The importance of Japan’s Fourth Estate and the necessity of dissent in society is powerfully stated here. Unfortunately for Reiun, the path Japan would go down, with its focus on modernity, did not favor criticism. Reiun’s criticisms of Japanese modernity and the state, as well as his support for a variation of socialism, resulted in many of Reiun’s writings being censored and his career suffered. Due to the oppression Reiun endured and the blacklisting and censorship of his writings, he died in poverty in November 1912.
The 20th Century saw numerous atrocities committed by Imperial Japan in foreign countries. Internally, the state of Japan silenced journalists, censored publications and terrorized its citizens, all under its attempts to eliminate dissent and purge itself of undesirable elements, such as communism. While the censorship and oppression Imperial Japan committed against journalists and the Japanese left pales in comparison to its actions and cover-ups in countries such as China, Korea and the Philippines, it should nonetheless be publicized and confronted. The continuation of censorship and efforts to erase history in Japan, seen most recently in its attempt to force San Francisco to remove a “Comfort Women” statue in Chinatown, deserves exposure.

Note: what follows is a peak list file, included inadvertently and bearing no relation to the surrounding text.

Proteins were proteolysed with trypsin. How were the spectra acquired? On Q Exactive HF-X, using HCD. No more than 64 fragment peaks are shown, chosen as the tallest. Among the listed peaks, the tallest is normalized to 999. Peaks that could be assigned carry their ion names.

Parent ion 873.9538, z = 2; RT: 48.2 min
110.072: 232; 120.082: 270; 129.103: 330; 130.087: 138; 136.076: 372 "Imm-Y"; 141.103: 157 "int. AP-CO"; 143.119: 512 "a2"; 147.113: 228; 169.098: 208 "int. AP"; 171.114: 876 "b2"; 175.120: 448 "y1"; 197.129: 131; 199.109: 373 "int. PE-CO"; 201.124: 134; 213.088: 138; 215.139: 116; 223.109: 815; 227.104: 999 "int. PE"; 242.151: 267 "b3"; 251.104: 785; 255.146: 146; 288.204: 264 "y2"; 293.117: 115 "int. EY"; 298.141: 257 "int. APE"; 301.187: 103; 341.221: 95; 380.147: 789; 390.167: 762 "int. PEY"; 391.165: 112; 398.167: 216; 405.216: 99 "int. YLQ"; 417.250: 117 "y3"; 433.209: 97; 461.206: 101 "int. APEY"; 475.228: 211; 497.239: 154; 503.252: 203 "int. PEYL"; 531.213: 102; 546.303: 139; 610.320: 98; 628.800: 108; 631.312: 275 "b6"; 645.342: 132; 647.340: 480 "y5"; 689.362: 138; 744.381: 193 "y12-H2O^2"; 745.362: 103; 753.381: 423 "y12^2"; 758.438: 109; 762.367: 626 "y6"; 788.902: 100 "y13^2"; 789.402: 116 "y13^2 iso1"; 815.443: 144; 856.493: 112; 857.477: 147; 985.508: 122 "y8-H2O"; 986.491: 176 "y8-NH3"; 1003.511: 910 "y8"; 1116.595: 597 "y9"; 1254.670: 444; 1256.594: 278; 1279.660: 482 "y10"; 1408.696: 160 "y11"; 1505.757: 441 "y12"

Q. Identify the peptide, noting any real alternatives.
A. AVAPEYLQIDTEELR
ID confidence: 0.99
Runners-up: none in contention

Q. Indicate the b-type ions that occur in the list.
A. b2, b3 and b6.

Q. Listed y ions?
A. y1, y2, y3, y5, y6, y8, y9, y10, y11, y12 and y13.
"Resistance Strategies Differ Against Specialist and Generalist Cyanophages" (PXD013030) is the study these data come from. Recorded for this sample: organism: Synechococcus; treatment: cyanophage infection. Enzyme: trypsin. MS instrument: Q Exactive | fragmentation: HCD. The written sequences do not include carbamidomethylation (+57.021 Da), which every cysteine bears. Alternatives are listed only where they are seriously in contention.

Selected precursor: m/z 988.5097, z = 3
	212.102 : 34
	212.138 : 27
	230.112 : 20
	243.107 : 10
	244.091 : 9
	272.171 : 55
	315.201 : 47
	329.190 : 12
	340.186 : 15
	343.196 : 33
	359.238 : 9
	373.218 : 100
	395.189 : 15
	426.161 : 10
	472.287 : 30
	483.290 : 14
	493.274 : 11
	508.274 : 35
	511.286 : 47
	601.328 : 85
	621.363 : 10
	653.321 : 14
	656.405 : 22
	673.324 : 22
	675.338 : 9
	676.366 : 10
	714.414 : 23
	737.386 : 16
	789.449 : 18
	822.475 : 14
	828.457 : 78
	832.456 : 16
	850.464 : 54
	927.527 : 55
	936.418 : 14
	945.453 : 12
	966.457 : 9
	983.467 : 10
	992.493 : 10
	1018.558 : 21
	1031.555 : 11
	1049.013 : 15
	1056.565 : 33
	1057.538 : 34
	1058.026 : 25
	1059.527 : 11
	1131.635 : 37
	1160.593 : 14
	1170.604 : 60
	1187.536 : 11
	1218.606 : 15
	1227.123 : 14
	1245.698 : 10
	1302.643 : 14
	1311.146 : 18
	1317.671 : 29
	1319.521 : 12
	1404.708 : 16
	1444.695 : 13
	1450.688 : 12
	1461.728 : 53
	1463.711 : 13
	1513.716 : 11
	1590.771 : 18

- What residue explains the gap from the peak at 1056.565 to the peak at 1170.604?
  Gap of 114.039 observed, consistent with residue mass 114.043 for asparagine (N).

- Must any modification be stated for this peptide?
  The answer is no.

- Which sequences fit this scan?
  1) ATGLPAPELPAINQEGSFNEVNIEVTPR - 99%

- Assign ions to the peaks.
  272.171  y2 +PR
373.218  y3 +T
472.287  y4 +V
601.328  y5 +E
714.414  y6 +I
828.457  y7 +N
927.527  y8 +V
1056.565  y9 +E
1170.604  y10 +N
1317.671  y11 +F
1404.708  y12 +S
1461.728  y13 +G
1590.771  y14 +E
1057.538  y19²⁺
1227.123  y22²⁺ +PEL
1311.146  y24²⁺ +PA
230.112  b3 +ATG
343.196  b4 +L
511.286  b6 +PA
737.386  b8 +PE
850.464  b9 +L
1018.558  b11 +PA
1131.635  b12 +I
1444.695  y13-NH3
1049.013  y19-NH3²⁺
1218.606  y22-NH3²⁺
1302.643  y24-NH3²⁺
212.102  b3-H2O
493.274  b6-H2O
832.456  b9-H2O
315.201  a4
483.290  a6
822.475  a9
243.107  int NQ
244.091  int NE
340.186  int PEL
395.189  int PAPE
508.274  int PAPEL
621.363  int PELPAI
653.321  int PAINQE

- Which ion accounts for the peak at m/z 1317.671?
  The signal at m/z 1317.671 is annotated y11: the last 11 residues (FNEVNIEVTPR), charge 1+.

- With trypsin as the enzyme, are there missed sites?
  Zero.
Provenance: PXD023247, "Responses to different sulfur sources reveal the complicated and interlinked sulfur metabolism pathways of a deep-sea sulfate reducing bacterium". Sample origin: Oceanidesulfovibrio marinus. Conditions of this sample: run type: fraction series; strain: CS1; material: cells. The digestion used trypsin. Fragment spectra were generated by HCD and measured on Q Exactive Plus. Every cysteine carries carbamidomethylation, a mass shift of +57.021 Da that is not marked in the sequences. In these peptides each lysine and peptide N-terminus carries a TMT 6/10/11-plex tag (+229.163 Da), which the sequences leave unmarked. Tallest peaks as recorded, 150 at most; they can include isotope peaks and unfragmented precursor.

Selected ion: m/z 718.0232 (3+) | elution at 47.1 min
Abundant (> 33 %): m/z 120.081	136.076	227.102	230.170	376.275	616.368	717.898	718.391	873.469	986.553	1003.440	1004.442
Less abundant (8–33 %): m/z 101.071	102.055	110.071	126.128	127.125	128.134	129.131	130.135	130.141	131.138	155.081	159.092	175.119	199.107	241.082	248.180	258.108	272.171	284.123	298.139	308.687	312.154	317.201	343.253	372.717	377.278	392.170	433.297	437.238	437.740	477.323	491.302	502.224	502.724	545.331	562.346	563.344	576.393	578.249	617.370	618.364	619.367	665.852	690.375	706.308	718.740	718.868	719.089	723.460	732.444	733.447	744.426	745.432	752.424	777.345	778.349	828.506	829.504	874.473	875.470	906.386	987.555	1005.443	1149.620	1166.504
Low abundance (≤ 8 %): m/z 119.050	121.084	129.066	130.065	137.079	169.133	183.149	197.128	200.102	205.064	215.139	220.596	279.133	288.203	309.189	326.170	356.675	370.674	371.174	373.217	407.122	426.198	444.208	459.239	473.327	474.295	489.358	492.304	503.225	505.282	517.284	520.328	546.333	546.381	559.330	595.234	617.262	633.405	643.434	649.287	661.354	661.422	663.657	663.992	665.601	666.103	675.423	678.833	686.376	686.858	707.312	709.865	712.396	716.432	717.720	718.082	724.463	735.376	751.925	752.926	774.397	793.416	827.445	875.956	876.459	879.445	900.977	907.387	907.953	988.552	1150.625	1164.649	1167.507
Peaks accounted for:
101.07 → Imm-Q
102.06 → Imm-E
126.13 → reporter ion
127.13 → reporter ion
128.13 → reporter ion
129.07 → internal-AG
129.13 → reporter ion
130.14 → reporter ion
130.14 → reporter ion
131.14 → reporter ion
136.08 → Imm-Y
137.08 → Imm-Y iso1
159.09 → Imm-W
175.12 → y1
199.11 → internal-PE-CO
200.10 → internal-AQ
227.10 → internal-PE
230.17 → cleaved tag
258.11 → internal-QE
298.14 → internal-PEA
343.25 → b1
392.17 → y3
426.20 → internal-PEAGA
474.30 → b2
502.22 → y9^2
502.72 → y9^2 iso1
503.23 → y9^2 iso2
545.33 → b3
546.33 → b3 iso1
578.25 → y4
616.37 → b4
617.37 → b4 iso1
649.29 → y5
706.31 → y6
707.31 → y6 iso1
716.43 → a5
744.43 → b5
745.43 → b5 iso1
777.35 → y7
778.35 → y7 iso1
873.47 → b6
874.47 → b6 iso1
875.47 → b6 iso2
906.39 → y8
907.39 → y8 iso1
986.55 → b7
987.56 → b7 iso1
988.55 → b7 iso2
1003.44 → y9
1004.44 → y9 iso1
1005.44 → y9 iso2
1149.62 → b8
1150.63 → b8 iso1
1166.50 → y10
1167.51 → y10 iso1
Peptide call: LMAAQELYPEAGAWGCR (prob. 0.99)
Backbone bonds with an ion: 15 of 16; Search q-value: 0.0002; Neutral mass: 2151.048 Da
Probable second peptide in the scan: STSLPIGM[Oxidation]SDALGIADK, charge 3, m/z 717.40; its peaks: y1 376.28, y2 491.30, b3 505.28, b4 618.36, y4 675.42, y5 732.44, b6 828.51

1.Loftus, Ronald P. The Turn Against the Modern: The Critical Essays of Taoka Reiun (1870-1912). Ann Arbor, MI: Association for Asian Studies, 2017.
2.Cook, Haruko Taya, and Theodore F. Cook. "Thought Criminal." In Japan At War: An Oral History. New York, NY: New Press, 1992.